We all know that most of the electorate is uninformed for a variety of reasons. But to single out Obama supporters is way out of line.
    Potter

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  8. Chris,

    I agree with your assessment about the average voter’s intellect which is why the founders’ probably only wanted those who owned property to be able to cast ballots. I suppose they reasoned that property owners had the most to risk in the aftermath of an election. We are certainly along way from those beginnings and some of those demons were exorcise by the electorate’s choice of Barack Obama as our next president. He ran a slick, internet savvy, highly sophisticated campaign that often reminded me of the movie starring Robert Redford called “The Candidate.” I am very thankful that the long, national connection with the Clintons seems to be at an end – New York can have her. She seems to be real loser in all of this – I can imagine her railing about it being her turn and her time. Obama proved to be adept at using his race as a shield against much criticism or satire and captured the imagination of many who felt that his differentness was enough to compensate for his inexperience. McCain should have said “I spent more time in a North Vietnamese prison of war camp then Barack Obama’s spent in government.” But America no longer values the warrior and the Oprah, Dr. Phil, culture is a silent cancer eating away at the inner, moral fabric of our identity and being wfrom within. Today patriotism is a bumper sticker, it used to be raising your hand and volunteering to serve without knowing when, or if, you were going to return. Our “what’s in it for me” attitude may be the beginning of the end. I pray President-elect Obama will be a change – but already the former Clintonistas are flooding back into the seats of power. I guess it must have been their turn.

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  10. Tsk.

    You’re making me deeply saddened that men like you play an integral role in our political system.

    This is beyond sour grapes. This is pure hate.

    I mean all disrespect that can be read here. I’ve lost much of the belief I had in your integrity.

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  11. Dagda,

    Hate is a pretty serious charge and it is of course not true. I do not hate Obama. I come close to hating Hillary Clinton because I believe she is a phony and a liar and is generally not a good/well intentioned person. Obama is a politician, and an opportunist no doubt, but I don’t question his motives (yet). Time will tell.

    I appreciate and welcome your comments. But your complaints (like most people) are always one-sided. In my writing, I am usually critical of both sides. Yet you, like most other ciritics, tend to only focus on whatever it is I said that is contrary to your opinion. Which is fine. Except when you start in about sour grapes, hate, losss of integrity, etc.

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  12. You’ll find me less biased than most.

    I simply was disgusted by the McCain campaign. I’ve become less and less impressed with the Republican leadership I do see for the very same reasons you have, though in different form.

    I see all too many elections, state and nationwide, where the Republican candidate falls back into mudslinging, into decidedly ad hominem campaign strategy. It’s appalling, to me, and one of the biggest problems I have with your assertion that the average Obama supporter is stupid.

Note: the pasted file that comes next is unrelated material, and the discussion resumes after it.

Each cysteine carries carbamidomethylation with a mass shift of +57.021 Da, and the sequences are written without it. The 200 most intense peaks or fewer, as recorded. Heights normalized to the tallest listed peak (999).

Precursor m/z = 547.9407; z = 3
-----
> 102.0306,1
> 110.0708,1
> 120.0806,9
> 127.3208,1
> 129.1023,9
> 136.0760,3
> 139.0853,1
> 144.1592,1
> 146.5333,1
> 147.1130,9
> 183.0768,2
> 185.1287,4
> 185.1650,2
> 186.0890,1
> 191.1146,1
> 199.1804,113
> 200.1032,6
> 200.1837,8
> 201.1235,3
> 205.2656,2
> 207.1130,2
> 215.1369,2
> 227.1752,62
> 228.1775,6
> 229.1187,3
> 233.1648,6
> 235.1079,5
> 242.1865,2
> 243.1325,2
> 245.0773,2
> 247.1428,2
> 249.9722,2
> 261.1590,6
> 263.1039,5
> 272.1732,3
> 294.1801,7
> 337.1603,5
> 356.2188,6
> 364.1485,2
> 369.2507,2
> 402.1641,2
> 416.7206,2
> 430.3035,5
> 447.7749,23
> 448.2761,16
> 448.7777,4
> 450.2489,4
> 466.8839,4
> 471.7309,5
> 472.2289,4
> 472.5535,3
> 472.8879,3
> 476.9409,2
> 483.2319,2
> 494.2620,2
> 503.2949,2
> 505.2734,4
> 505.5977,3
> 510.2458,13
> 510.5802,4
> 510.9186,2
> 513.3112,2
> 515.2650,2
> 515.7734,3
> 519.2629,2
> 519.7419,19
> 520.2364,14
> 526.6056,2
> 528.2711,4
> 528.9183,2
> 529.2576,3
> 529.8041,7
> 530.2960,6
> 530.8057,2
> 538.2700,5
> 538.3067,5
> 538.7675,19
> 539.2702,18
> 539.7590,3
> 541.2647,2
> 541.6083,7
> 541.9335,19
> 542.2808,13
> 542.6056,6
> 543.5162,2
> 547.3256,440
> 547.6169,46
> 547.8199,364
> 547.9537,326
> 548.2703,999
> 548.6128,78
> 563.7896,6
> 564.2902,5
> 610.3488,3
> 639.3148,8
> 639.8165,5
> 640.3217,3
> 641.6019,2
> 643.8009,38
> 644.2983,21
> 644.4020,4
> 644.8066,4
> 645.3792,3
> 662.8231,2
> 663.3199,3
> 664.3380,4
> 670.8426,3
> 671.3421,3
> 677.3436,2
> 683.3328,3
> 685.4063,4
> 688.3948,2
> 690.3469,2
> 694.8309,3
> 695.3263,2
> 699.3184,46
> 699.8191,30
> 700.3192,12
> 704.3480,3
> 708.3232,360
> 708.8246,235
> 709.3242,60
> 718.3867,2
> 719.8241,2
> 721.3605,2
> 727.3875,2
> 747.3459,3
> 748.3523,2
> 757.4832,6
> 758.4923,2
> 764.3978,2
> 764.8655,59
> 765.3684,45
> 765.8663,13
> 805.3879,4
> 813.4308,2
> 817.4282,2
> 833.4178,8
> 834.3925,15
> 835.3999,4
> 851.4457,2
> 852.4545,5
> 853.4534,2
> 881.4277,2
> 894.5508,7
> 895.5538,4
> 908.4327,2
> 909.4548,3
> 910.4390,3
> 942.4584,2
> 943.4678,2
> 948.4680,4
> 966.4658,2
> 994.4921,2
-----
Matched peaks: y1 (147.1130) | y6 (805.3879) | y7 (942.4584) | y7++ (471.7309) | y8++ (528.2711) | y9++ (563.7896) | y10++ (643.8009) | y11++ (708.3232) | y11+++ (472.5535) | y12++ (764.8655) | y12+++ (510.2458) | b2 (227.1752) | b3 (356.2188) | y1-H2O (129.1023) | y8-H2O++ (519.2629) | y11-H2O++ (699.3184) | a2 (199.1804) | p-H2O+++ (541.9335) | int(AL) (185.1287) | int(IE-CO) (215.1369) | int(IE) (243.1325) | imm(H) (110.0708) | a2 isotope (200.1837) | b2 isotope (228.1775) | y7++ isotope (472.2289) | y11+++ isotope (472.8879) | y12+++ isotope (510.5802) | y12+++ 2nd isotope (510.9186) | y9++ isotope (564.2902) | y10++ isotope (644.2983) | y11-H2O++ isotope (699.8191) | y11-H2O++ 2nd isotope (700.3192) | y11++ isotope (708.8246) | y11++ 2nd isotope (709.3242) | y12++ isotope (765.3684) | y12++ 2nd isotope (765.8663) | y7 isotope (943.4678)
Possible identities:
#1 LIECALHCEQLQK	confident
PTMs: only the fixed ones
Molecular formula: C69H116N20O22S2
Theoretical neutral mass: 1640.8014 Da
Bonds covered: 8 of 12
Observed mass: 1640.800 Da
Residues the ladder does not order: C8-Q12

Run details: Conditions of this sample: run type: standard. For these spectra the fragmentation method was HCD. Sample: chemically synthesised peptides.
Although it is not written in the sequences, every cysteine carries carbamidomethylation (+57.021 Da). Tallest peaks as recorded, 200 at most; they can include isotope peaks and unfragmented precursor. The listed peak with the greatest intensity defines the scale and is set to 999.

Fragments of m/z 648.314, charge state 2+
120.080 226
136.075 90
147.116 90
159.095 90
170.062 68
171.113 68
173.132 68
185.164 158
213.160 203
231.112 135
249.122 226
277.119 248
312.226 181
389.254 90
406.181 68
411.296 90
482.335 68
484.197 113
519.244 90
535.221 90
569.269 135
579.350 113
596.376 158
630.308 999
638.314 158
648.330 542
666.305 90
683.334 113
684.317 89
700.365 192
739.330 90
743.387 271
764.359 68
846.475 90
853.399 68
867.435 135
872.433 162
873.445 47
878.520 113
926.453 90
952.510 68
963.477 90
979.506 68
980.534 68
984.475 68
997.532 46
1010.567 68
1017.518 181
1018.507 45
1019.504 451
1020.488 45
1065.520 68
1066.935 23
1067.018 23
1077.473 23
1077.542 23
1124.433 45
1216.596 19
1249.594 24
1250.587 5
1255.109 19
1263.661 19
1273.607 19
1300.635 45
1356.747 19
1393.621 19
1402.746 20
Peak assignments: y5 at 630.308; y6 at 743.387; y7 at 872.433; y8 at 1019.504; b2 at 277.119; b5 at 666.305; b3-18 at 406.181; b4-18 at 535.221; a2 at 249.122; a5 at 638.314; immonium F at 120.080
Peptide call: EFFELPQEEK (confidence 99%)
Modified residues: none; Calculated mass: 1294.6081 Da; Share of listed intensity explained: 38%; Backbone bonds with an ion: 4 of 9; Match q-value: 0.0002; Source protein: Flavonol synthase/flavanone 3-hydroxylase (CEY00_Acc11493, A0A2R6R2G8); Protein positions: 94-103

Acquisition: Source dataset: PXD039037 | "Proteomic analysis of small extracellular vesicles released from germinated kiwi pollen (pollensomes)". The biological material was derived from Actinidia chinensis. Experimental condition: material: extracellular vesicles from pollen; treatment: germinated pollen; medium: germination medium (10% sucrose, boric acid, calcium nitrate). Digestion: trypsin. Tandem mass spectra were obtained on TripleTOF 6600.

I would assert that the average McCain supporter was, at the least, uneducated in the proper ways to debate. The campaign he ran, as I alluded to, was entirely based on degradation, on riding Obama’s character into the ground. THIS is the reason for his failure, not his policies, and not Obama’s. Because he refused to address policy, instead attempting to attack Obama’s character, which didn’t give them a lot to go on. If one thing may be said about him, it’s that painting him as a bad man takes information that is decidedly falsified and/or stretched beyond its limits. Had McCain actually spoken about his policies, about his beliefs, about his plans, I would have listened. As it was? I refuse to listen to any political advertisements addressing the opposition. They are collectively inaccurate and sensationalist.

    In McCain’s case, that meant I never listened at all.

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  13. While it was implied that it was Obama voters being referenced, it didn’t actually single them out. There are more than enough morons in the GOP. And you assertion about Republican leadership is dead wrong. There is no leadership within the GOP. And that my friend, is the problem. We are party with a bad agenda headed by too many Indians and not a single chief.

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  14. You refer to being “headed by too many Indians.” I say you’re referencing the same people I spoke of.

    For the first time that most of us can remember, the Republican party is fractured. Split. Divided. Even the disorganized and vastly divergent policies of the Democrats can take down an elephant so firmly mired in its own confusion, bewildered as his liver disagrees with his blood on how the poisons should be managed.

    What I referenced as the behavior of “Republican leadership” is the one thing tying all the Indians together.

    Really shitty campaigns.

    Which is horrible. The Republican party brings many good things to the table. Though I disagree with their willingness to legislate morality, I absolutely agree with their unwillingness to provide the amorphous organization referred to as “the poor” with a lot of money and no direction. Honestly, as I’ve said before, though I’m not sure you remember, both sides have got their approach to the massive social problem that the increasing rich/poor divide represents and creates completely ass-backwards.

    Honestly, though, Republicans need to get their heads “back in the game.” Stop shouting foul. Move on. Step up.

    Or you’ll just be left behind, and everyone will suffer for it.

    Like